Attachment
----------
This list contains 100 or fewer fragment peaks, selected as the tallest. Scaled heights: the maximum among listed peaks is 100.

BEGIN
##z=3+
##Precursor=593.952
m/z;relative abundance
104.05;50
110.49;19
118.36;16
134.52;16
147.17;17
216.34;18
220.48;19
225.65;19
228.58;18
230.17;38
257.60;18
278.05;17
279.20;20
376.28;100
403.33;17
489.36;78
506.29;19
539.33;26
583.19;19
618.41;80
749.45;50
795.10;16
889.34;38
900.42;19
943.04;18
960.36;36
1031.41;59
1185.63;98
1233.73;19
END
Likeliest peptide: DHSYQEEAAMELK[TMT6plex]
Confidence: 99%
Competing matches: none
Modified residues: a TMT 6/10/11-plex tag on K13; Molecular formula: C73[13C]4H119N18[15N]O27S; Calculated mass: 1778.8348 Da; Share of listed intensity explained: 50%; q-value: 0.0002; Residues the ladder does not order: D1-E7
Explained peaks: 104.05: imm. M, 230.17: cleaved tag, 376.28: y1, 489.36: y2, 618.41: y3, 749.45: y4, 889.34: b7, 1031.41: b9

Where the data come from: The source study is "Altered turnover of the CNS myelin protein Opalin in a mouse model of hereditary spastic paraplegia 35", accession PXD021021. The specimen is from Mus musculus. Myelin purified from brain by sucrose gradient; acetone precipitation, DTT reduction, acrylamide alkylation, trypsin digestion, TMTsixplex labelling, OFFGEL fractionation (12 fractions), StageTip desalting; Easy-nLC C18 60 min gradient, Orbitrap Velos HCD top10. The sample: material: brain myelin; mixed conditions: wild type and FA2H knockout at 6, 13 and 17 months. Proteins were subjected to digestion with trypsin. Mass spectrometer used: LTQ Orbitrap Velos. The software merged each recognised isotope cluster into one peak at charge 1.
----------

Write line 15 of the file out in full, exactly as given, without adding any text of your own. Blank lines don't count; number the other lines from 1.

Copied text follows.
230.17;38